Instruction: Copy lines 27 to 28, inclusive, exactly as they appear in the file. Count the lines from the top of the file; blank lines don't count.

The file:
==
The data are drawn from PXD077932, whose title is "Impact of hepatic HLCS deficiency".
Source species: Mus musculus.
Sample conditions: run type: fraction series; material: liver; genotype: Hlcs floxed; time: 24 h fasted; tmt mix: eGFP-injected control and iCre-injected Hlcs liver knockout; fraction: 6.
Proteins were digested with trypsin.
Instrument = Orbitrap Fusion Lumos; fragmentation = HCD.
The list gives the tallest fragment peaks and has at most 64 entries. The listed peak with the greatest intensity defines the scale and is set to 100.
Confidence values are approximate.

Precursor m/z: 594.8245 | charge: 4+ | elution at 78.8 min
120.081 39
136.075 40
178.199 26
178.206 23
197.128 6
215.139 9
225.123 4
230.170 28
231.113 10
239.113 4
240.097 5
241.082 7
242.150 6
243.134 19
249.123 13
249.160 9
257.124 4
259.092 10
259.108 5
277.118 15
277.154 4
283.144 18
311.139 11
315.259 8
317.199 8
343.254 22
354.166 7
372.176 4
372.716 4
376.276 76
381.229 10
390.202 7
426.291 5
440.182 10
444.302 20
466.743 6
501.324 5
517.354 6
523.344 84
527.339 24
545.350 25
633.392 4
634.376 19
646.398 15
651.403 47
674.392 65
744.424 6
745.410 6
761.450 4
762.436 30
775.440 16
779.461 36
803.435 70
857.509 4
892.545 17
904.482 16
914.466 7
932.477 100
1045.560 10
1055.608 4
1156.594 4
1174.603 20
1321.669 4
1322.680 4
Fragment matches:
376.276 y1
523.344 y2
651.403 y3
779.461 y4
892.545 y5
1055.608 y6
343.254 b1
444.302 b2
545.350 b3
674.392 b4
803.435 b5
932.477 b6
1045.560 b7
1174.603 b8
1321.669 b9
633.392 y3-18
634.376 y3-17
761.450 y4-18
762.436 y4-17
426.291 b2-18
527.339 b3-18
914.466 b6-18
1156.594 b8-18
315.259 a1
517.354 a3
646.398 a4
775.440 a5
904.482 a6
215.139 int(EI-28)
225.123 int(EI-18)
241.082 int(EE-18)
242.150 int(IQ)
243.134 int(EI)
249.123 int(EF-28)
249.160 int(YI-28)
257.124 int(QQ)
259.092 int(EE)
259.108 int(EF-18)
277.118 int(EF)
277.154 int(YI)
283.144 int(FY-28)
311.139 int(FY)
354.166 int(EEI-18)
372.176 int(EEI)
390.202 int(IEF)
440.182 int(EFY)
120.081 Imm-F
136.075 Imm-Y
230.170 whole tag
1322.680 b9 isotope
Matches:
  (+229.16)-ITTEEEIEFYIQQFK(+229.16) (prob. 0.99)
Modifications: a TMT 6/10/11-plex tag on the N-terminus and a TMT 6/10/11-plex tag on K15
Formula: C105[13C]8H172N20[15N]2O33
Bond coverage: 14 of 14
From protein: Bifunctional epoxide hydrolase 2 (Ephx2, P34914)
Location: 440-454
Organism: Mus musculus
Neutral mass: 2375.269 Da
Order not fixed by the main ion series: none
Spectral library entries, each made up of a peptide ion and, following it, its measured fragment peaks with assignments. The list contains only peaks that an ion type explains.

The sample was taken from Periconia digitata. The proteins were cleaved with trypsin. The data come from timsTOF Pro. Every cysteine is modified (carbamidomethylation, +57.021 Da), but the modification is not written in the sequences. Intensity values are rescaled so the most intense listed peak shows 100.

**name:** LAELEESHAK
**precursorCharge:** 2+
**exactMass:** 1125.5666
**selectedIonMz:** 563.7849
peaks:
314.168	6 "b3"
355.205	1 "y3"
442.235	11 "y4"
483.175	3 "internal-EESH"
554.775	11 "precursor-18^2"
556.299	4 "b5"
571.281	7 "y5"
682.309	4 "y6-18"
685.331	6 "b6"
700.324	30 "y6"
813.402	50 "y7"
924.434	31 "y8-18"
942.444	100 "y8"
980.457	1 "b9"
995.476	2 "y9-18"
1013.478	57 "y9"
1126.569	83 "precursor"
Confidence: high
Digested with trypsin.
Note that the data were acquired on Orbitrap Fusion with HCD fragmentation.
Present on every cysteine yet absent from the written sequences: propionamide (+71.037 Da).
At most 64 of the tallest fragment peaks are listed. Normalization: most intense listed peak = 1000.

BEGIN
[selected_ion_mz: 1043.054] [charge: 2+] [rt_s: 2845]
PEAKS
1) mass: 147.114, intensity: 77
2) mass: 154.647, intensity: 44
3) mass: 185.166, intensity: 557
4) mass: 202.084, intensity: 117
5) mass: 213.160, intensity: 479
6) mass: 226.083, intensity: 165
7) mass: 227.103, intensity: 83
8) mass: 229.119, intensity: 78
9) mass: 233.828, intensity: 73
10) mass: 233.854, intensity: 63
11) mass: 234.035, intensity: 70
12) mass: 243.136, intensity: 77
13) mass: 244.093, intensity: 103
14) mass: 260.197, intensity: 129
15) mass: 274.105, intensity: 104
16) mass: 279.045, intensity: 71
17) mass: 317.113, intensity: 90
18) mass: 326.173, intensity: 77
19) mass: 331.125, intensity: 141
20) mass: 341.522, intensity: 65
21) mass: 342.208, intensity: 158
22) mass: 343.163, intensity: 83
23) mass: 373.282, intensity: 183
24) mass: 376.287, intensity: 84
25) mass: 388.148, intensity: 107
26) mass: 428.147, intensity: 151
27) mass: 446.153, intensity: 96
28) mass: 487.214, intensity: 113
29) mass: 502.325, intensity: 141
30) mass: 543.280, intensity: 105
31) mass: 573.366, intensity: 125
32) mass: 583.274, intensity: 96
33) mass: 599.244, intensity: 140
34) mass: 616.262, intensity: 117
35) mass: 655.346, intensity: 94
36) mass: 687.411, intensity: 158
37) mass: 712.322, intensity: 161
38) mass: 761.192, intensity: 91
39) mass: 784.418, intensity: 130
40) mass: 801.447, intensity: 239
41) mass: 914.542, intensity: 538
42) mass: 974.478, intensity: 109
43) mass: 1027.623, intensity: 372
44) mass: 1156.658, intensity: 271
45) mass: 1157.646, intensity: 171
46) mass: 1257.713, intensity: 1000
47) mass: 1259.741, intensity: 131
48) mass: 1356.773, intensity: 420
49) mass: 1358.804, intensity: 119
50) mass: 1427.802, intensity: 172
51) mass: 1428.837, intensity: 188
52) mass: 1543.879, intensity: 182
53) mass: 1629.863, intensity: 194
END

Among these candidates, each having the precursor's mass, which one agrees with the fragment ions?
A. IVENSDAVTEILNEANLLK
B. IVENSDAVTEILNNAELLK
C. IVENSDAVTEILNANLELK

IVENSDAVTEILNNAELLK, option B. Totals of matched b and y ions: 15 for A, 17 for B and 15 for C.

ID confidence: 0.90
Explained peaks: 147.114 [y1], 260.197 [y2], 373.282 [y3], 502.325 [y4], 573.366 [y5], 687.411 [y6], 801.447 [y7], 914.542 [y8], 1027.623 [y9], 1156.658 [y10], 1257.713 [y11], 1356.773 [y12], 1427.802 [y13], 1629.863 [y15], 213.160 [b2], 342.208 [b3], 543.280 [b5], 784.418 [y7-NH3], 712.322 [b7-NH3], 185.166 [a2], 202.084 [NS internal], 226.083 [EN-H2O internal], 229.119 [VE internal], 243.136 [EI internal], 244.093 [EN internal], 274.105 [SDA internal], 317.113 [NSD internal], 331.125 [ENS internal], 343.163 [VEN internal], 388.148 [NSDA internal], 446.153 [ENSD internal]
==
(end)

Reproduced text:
259.108 5
277.118 15